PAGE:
A truly high-performance team will not require a facilitator for every meeting. But when trouble strikes, a facilitator may help the team to get back on track. A common malady of teams is stuckness. This is usually characterized by lack of energy, shortened meetings that don't accomplish anything, and a sense of hopelessness. This becomes a vicious cycle, where the lack of progress saps the energy and commitment needed to turn the situation around.
A facilitator can often be instrumental in unsticking a team by helping them refocus on team basics. Revisiting and sometimes redefining the agreements on aspirations, performance goals, and working approach can often get a team unstuck. Other times a focus on the obstacles that are causing the stuckness or on key events, good or bad, in the history of the team can help get it unstuck. Finally, choosing a modest, short-range performance goal and achieving it will give a stuck team a shot in the arm. These approaches can often start from within the team, or from the assignment of a new team leader or one or more new team members. But they can also come from an facilitator. If a team stays stuck for a while, an outside facilitator should be considered before the decision is made to put the team through the trauma of team reconstitution. If changing the makeup of a stuck team is warranted, the facilitator will be able to advise on this action after working with the team for a period of time.
Finally, a facilitator can be brought in at the end of the team life cycle. One of the most often overlooked phases of team performance is team closure. There are factors involved in team endings that are critical to both the performance of the team and the future of teams in the organization.
To ensure that the team performance gains are fully realized, final deliverable products must be completed and distributed. Project reports, documentation, and lessons learned must be captured. Customer satisfaction must be assessed: if it is not up to par corrective action must be taken.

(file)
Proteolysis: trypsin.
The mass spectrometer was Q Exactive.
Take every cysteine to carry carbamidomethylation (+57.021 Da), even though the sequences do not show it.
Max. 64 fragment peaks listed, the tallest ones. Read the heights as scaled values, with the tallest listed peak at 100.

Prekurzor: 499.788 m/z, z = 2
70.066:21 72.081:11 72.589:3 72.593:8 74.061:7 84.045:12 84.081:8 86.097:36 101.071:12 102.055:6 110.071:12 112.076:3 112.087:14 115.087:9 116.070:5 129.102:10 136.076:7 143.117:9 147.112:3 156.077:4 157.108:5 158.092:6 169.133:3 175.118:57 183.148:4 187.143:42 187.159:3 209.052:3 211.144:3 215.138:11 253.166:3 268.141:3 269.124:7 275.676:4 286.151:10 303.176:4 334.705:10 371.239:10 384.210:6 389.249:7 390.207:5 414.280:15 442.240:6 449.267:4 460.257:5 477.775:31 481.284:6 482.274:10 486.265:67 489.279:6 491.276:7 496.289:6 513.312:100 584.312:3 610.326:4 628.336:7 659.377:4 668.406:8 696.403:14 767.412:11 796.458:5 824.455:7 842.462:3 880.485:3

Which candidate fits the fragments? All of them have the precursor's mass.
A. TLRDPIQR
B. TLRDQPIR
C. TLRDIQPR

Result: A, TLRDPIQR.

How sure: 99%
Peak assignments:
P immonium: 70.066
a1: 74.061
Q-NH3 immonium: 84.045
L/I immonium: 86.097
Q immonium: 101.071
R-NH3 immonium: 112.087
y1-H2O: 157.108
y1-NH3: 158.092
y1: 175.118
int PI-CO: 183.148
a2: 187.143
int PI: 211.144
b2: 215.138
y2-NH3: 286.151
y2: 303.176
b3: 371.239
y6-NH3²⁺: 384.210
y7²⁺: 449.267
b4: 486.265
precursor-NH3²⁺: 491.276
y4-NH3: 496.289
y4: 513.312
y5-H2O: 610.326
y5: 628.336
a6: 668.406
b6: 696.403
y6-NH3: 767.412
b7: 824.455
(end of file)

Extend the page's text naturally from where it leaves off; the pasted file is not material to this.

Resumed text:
To safeguard the future of teams in the organization, how the members of this team feel about team closure will affect whether they and the organization are willing to undertake team initiatives in the future. Completion must be celebrated, along with appropriate team awards.
The team may decide to give individual awards to each other, but from the perspective of the larger organization, the team succeeded or failed as a unit and needs to receive appropriate team recognition as a unit.
Finally, the team must formally, perhaps even ritually, disband. Although the individuals will probably still see each other occasionally, if the team members do not accept and internalize the end of their identification with the team, then energy and attention and commitment needed on other work products and other teams can be diverted to trying to "recapture" the relationship and sense of accomplishment that they had as part of the defunct team. In all of these critical aspects of endings, a facilitator can help both the group and the larger organization achieve success.
As expectations placed on organizations by customers, shareholders, and other stakeholders continue to rise, more and more often a team will be required as the only way to achieve the needed level of performance. Facilitation of teams and working groups can have a significant positive performance impact. But the facilitator is most effective when the performance challenge inspires the team participants and the organizational climate supports the fundamentals of team behavior.